Firewalls or SBC’s? What’s the difference to you and me?
Seems like this question comes up a lot in our business. Controlling access to a site is critically important for most enterprises and the most common way to enforce policies is a firewall. Why then, do most Voice Operators use Session Border Controllers for access control? The Answer, like most things in VoIP communications, requires a bit of history and a little explaining. Let’s jump right into it!
What does a Firewall do?
Firewalls provide stageful control of interfaces (open or shut) for layers 2-4 of the OSI model (from the frame to the network segment). Newer firewalls have some Layer 7 (application) capabilities, but the majority of control is exercised on layers 2-4. In VoIP, there are two kinds of streams: media and signaling. Signaling is all about call setup and teardown (or any other action you’d like to perform) whereas the media is the actual audio being exchanged. While a firewall has to open only a couple ports for signaling, Media exchange requires opening a lot of ports, sometimes as many as 20,000. For Security Conscious Enterprises, this can be a deal killer, and so there are attempts to place Firewalls into the DMZ which can complicate things even more.
The gist of this is that Firewalls are great at enforcing port policies, but aren’t sensitive to the specifics of a particular application.
How does a Session Border Controller contrast with a Firewall?
If a firewall is a gate, a session border controller is a canal. Whereas a gate can only be opened or shut, canals have a series of trenches which are filled and then released. This buffer allows much more complex checks and adjustments than a simple open or shut gate. A Session Border Controller has some of the layer 2-4 port controls, but where they really shine is in their Layer 7 capabilities. SBC’s control port access based on signaling from the application. Whereas a firewall is either open or shut, an SBC can be adjust its availability based upon authentication and other criteria. Further, in certain circumstances (like NAT’d IP addresses) Session Border Controllers can rewrite SIP headers to private IP addresses, which helps internal to external routing mitigation (it makes it easier to get in/out of the firewall). Some firewalls do this natively in a way that damages the SIP packets (notably the SIP ALG transform on Cisco ASA’s for any Non-Cisco VoIP Packets).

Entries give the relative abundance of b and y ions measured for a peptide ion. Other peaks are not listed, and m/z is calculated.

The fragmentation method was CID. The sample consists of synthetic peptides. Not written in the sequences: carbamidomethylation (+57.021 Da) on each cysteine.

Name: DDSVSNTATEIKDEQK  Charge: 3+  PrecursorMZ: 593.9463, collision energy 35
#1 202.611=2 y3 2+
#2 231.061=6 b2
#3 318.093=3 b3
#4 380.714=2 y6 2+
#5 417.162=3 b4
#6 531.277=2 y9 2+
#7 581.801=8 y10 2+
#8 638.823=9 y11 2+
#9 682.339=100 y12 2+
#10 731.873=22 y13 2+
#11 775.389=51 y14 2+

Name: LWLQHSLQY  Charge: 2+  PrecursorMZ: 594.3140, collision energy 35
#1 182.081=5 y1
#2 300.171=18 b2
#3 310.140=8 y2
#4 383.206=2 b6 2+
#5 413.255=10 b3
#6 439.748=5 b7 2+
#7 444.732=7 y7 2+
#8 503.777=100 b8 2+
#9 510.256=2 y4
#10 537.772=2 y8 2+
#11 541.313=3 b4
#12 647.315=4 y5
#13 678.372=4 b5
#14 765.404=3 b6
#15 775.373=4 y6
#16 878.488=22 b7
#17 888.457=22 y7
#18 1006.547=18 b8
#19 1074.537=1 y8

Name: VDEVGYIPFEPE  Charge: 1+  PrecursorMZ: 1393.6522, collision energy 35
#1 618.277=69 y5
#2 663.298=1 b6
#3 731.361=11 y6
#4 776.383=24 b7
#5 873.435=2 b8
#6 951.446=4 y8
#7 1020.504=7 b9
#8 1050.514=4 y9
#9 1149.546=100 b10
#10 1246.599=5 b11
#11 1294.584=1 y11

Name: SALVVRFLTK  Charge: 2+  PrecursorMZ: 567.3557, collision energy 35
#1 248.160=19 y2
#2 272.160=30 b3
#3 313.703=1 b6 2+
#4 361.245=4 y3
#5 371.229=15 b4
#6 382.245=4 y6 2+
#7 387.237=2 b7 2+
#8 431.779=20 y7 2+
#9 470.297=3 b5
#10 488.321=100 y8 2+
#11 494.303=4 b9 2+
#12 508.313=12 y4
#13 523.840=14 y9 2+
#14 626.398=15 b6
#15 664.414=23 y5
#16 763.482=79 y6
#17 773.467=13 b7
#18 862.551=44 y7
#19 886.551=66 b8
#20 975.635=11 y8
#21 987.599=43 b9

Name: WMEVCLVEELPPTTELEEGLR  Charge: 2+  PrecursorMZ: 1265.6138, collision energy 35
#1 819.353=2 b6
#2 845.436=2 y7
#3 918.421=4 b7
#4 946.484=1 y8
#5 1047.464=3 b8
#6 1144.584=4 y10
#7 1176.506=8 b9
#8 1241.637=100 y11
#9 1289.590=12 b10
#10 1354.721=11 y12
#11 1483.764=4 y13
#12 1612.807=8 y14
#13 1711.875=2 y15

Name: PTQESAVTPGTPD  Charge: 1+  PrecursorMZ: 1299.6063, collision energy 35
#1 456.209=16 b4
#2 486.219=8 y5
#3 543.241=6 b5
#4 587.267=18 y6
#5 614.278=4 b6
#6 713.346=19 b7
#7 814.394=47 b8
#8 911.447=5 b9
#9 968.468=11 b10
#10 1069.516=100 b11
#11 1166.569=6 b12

Which one is better in a DDoS?
This is a little trickier. The heuristic analysis necessary to defeat mass packet attacks like a Distributed Denial of Service is different from the kinds of analysis one would want for countering malformed SIP headers. In certain cases (as exposed recently by the application SIP Vicious) a PBX can be attacked by rewriting the SIP address (similar to rewriting an IP Header) into a very long, or abnormal string. A normal Firewall would let such a packet into your system, which, depending on your PBX, could potentially disable the system for an extended period of time. As the firewall has no way of differentiating one SIP packet from another, this would be a case where an SBC’s application sensitivity would come in handy. On the other hand, if someone is pumping 50+ Gbps of traffic at your Public Facing IPs, you’re going to want a way to offload that traffic that an SBC may not be able to provide. For a large enough operation, the answer is that you’re going to want both, but an SBC is a critical portion of the infrastructure stack for VoIP, whereas a Firewall is something that is more general use and usually applied at scale in VoIP deployments.
So what’s the proper way to scale your boxes?
We suggest starting with Session Border Controllers and leveraging your hosting provider to deal with DDoS mitigation. Using Multi-homed DNS you can intelligently provide failover between multiple instances across the country with just a few clicks in an infrastructure like Amazon Web Services. At 2600hz we run Kamailio, which is our pick for best open-source SBC.
If this is interesting to you and distributed systems engineering makes you all warm and fuzzy inside, drop us a line at firstname.lastname@example.org. We’re looking for a few good folks to come help us change the world by innovating Open Cloud Telecom.